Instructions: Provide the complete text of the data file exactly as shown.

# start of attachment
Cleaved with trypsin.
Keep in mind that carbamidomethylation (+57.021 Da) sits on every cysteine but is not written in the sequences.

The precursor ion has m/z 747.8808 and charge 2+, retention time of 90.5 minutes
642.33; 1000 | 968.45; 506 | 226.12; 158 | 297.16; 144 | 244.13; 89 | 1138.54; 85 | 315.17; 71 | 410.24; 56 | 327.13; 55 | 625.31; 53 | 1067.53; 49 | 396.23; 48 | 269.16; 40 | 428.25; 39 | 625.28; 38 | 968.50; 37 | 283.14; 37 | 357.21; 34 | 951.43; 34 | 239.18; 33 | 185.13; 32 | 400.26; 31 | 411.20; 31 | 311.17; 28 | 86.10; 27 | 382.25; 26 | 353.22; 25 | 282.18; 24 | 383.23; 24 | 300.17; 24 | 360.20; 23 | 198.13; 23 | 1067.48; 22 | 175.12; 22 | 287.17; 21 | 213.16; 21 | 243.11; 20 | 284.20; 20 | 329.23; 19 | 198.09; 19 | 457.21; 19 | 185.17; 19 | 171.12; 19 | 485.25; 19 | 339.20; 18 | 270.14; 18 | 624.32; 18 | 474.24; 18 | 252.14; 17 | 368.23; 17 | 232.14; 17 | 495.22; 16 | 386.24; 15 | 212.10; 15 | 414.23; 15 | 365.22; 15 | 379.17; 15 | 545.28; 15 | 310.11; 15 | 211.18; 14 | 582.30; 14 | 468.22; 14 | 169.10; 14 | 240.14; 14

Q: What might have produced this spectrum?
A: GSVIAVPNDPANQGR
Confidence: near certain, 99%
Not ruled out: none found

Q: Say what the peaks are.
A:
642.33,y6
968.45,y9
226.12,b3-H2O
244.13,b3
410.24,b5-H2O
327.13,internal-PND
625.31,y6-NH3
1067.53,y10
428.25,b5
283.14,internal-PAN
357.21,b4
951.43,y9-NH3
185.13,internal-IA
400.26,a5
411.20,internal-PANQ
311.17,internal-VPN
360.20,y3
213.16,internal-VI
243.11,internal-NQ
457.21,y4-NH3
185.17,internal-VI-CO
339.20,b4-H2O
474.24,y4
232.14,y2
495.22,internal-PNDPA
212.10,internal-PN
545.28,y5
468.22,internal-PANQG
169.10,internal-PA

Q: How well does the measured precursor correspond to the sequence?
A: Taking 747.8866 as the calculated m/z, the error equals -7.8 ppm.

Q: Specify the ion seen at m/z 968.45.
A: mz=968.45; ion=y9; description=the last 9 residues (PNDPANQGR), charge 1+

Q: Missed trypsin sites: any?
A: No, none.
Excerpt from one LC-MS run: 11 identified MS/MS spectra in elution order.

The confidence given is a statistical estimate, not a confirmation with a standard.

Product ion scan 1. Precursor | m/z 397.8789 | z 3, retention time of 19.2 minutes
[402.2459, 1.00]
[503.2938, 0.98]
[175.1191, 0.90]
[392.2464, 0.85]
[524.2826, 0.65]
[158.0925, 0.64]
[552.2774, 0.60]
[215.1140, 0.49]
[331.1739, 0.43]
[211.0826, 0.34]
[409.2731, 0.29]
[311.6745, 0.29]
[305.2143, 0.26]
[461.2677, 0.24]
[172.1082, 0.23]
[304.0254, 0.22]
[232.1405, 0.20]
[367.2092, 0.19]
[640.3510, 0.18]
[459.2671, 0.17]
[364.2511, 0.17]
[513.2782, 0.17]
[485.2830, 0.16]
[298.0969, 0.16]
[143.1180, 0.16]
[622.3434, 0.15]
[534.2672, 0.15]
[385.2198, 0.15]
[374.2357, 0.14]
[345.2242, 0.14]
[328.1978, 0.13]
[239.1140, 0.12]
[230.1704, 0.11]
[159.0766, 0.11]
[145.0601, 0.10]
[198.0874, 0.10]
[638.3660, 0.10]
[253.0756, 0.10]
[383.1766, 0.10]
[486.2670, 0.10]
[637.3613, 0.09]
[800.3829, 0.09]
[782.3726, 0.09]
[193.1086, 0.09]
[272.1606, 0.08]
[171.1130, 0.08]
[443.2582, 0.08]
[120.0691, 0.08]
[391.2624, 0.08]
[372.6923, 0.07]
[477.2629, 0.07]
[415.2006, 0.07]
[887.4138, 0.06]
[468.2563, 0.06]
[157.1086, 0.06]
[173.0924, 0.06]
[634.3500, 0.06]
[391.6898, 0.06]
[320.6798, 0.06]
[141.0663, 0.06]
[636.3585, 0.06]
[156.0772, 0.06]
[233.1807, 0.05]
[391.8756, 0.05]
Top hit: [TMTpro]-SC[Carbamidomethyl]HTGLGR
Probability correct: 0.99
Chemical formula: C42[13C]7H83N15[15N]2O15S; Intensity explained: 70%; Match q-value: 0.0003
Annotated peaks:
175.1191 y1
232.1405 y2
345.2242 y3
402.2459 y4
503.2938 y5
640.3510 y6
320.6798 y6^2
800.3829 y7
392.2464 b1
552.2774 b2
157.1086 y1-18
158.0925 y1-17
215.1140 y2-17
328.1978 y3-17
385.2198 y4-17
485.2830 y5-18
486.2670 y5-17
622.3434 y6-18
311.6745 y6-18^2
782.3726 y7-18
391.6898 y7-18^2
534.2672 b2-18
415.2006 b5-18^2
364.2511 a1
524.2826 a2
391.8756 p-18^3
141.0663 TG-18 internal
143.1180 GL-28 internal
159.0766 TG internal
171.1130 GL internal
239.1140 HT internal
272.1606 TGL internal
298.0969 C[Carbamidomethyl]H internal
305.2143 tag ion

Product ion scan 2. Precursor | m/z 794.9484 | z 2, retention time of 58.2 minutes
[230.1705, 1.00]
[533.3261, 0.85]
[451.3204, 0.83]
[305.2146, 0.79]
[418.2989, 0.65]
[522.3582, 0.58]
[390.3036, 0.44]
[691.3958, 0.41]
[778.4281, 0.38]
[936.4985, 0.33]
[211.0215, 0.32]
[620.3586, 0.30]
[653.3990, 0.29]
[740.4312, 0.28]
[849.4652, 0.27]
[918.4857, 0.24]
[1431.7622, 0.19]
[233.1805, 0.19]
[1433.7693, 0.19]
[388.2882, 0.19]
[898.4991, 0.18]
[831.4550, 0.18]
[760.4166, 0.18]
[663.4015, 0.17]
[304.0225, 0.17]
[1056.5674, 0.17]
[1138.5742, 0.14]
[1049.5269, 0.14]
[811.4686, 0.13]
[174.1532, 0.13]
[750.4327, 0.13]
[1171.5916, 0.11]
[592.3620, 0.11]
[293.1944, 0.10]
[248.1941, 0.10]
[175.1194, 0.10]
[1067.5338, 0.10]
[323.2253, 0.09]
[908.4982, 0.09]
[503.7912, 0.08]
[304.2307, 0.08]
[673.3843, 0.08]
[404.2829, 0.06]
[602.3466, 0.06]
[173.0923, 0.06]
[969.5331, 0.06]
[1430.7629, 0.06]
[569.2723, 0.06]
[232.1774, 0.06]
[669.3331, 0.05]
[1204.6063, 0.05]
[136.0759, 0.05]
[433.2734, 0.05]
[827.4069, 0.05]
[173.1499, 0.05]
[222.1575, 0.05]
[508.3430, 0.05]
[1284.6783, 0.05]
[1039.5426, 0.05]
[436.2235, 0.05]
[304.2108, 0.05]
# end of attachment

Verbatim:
Cleaved with trypsin.
Keep in mind that carbamidomethylation (+57.021 Da) sits on every cysteine but is not written in the sequences.

The precursor ion has m/z 747.8808 and charge 2+, retention time of 90.5 minutes
642.33; 1000 | 968.45; 506 | 226.12; 158 | 297.16; 144 | 244.13; 89 | 1138.54; 85 | 315.17; 71 | 410.24; 56 | 327.13; 55 | 625.31; 53 | 1067.53; 49 | 396.23; 48 | 269.16; 40 | 428.25; 39 | 625.28; 38 | 968.50; 37 | 283.14; 37 | 357.21; 34 | 951.43; 34 | 239.18; 33 | 185.13; 32 | 400.26; 31 | 411.20; 31 | 311.17; 28 | 86.10; 27 | 382.25; 26 | 353.22; 25 | 282.18; 24 | 383.23; 24 | 300.17; 24 | 360.20; 23 | 198.13; 23 | 1067.48; 22 | 175.12; 22 | 287.17; 21 | 213.16; 21 | 243.11; 20 | 284.20; 20 | 329.23; 19 | 198.09; 19 | 457.21; 19 | 185.17; 19 | 171.12; 19 | 485.25; 19 | 339.20; 18 | 270.14; 18 | 624.32; 18 | 474.24; 18 | 252.14; 17 | 368.23; 17 | 232.14; 17 | 495.22; 16 | 386.24; 15 | 212.10; 15 | 414.23; 15 | 365.22; 15 | 379.17; 15 | 545.28; 15 | 310.11; 15 | 211.18; 14 | 582.30; 14 | 468.22; 14 | 169.10; 14 | 240.14; 14

Q: What might have produced this spectrum?
A: GSVIAVPNDPANQGR
Confidence: near certain, 99%
Not ruled out: none found

Q: Say what the peaks are.
A:
642.33,y6
968.45,y9
226.12,b3-H2O
244.13,b3
410.24,b5-H2O
327.13,internal-PND
625.31,y6-NH3
1067.53,y10
428.25,b5
283.14,internal-PAN
357.21,b4
951.43,y9-NH3
185.13,internal-IA
400.26,a5
411.20,internal-PANQ
311.17,internal-VPN
360.20,y3
213.16,internal-VI
243.11,internal-NQ
457.21,y4-NH3
185.17,internal-VI-CO
339.20,b4-H2O
474.24,y4
232.14,y2
495.22,internal-PNDPA
212.10,internal-PN
545.28,y5
468.22,internal-PANQG
169.10,internal-PA

Q: How well does the measured precursor correspond to the sequence?
A: Taking 747.8866 as the calculated m/z, the error equals -7.8 ppm.

Q: Specify the ion seen at m/z 968.45.
A: mz=968.45; ion=y9; description=the last 9 residues (PNDPANQGR), charge 1+

Q: Missed trypsin sites: any?
A: No, none.
Excerpt from one LC-MS run: 11 identified MS/MS spectra in elution order.

The confidence given is a statistical estimate, not a confirmation with a standard.

Product ion scan 1. Precursor | m/z 397.8789 | z 3, retention time of 19.2 minutes
[402.2459, 1.00]
[503.2938, 0.98]
[175.1191, 0.90]
[392.2464, 0.85]
[524.2826, 0.65]
[158.0925, 0.64]
[552.2774, 0.60]
[215.1140, 0.49]
[331.1739, 0.43]
[211.0826, 0.34]
[409.2731, 0.29]
[311.6745, 0.29]
[305.2143, 0.26]
[461.2677, 0.24]
[172.1082, 0.23]
[304.0254, 0.22]
[232.1405, 0.20]
[367.2092, 0.19]
[640.3510, 0.18]
[459.2671, 0.17]
[364.2511, 0.17]
[513.2782, 0.17]
[485.2830, 0.16]
[298.0969, 0.16]
[143.1180, 0.16]
[622.3434, 0.15]
[534.2672, 0.15]
[385.2198, 0.15]
[374.2357, 0.14]
[345.2242, 0.14]
[328.1978, 0.13]
[239.1140, 0.12]
[230.1704, 0.11]
[159.0766, 0.11]
[145.0601, 0.10]
[198.0874, 0.10]
[638.3660, 0.10]
[253.0756, 0.10]
[383.1766, 0.10]
[486.2670, 0.10]
[637.3613, 0.09]
[800.3829, 0.09]
[782.3726, 0.09]
[193.1086, 0.09]
[272.1606, 0.08]
[171.1130, 0.08]
[443.2582, 0.08]
[120.0691, 0.08]
[391.2624, 0.08]
[372.6923, 0.07]
[477.2629, 0.07]
[415.2006, 0.07]
[887.4138, 0.06]
[468.2563, 0.06]
[157.1086, 0.06]
[173.0924, 0.06]
[634.3500, 0.06]
[391.6898, 0.06]
[320.6798, 0.06]
[141.0663, 0.06]
[636.3585, 0.06]
[156.0772, 0.06]
[233.1807, 0.05]
[391.8756, 0.05]
Top hit: [TMTpro]-SC[Carbamidomethyl]HTGLGR
Probability correct: 0.99
Chemical formula: C42[13C]7H83N15[15N]2O15S; Intensity explained: 70%; Match q-value: 0.0003
Annotated peaks:
175.1191 y1
232.1405 y2
345.2242 y3
402.2459 y4
503.2938 y5
640.3510 y6
320.6798 y6^2
800.3829 y7
392.2464 b1
552.2774 b2
157.1086 y1-18
158.0925 y1-17
215.1140 y2-17
328.1978 y3-17
385.2198 y4-17
485.2830 y5-18
486.2670 y5-17
622.3434 y6-18
311.6745 y6-18^2
782.3726 y7-18
391.6898 y7-18^2
534.2672 b2-18
415.2006 b5-18^2
364.2511 a1
524.2826 a2
391.8756 p-18^3
141.0663 TG-18 internal
143.1180 GL-28 internal
159.0766 TG internal
171.1130 GL internal
239.1140 HT internal
272.1606 TGL internal
298.0969 C[Carbamidomethyl]H internal
305.2143 tag ion

Product ion scan 2. Precursor | m/z 794.9484 | z 2, retention time of 58.2 minutes
[230.1705, 1.00]
[533.3261, 0.85]
[451.3204, 0.83]
[305.2146, 0.79]
[418.2989, 0.65]
[522.3582, 0.58]
[390.3036, 0.44]
[691.3958, 0.41]
[778.4281, 0.38]
[936.4985, 0.33]
[211.0215, 0.32]
[620.3586, 0.30]
[653.3990, 0.29]
[740.4312, 0.28]
[849.4652, 0.27]
[918.4857, 0.24]
[1431.7622, 0.19]
[233.1805, 0.19]
[1433.7693, 0.19]
[388.2882, 0.19]
[898.4991, 0.18]
[831.4550, 0.18]
[760.4166, 0.18]
[663.4015, 0.17]
[304.0225, 0.17]
[1056.5674, 0.17]
[1138.5742, 0.14]
[1049.5269, 0.14]
[811.4686, 0.13]
[174.1532, 0.13]
[750.4327, 0.13]
[1171.5916, 0.11]
[592.3620, 0.11]
[293.1944, 0.10]
[248.1941, 0.10]
[175.1194, 0.10]
[1067.5338, 0.10]
[323.2253, 0.09]
[908.4982, 0.09]
[503.7912, 0.08]
[304.2307, 0.08]
[673.3843, 0.08]
[404.2829, 0.06]
[602.3466, 0.06]
[173.0923, 0.06]
[969.5331, 0.06]
[1430.7629, 0.06]
[569.2723, 0.06]
[232.1774, 0.06]
[669.3331, 0.05]
[1204.6063, 0.05]
[136.0759, 0.05]
[433.2734, 0.05]
[827.4069, 0.05]
[173.1499, 0.05]
[222.1575, 0.05]
[508.3430, 0.05]
[1284.6783, 0.05]
[1039.5426, 0.05]
[436.2235, 0.05]
[304.2108, 0.05]